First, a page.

It is in line with the perversity of my nature that one of my favourite places in Scotland is Dundee. Aside from its many qualities, one aspect of understanding the city is to know about its history of whaling. (http://www.fdca.org.uk/Whaling_Industry.html) The McManus Galleries (http://www.mcmanus.co.uk/) has excellent displays on the subject, and it was here first in 1981 that I gave any serious thought to whales. (https://en.wikipedia.org/wiki/Whale) Sad to relate, humans have massacred these great ocean dwellers over centuries for their meat, blubber and oil. As marine mammals possessing a large brain it is highly probable that the method of their killing causes excruciating pain and suffering. I often wondered what it might be like to be a whale. So it was with great interest that I came across this book by Philip Hoare (http://www.philiphoare.co.uk/)

Hoare gives us the story of a man’s obsession with whales. It is a story which takes him on a personal, historical and biographical journey – from his childhood to his fascination with Moby Dick and his excursions whale-watching. All his life, the author has been obsessed by whales, from the gigantic skeletons in London’s Natural History Museum to adult encounters with the wild animals themselves. Whales have a mythical quality – they seem to elide with dark fantasies of sea-serpents and antediluvian monsters that swim in our collective unconscious. In ‘Leviathan, Or the Whale’, Hoare seeks to locate and identify this obsession. What impelled Melville to write ‘Moby Dick’? After his book in 1851, no one saw whales in quite the same way again.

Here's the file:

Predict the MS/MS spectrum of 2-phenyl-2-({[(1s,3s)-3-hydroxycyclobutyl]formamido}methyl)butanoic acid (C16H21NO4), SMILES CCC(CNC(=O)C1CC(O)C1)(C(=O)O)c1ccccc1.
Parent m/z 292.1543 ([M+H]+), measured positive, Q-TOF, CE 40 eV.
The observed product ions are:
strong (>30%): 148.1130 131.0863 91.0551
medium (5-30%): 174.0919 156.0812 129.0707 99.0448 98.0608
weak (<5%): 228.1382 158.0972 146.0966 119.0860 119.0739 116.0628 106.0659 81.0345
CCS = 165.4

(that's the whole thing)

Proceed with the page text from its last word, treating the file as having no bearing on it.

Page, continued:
I think you will enjoy this investigation into these dark, shadowy creatures who swim below the depths, only to surface in a spray of spume. More than the story of the whale, it is also the story of our own human obsessions.

Enquire at your local library or consult http://www.amazon.co.uk/Leviathan-Philip-Hoare/dp/0007230133/ref=tmm_hrd_title_0?_encoding=UTF8&qid=1452442717&sr=8-1 for full bibliographic detail.


Get in the mood by listening to Judy Collins sing ‘Farewell to Tarwathie’ (https://www.youtube.com/watch?v=qV29xK2xyZ4)




448 pages in Fourth Estate

First published 2008

ISBN  978-0007230136



Philip Hoare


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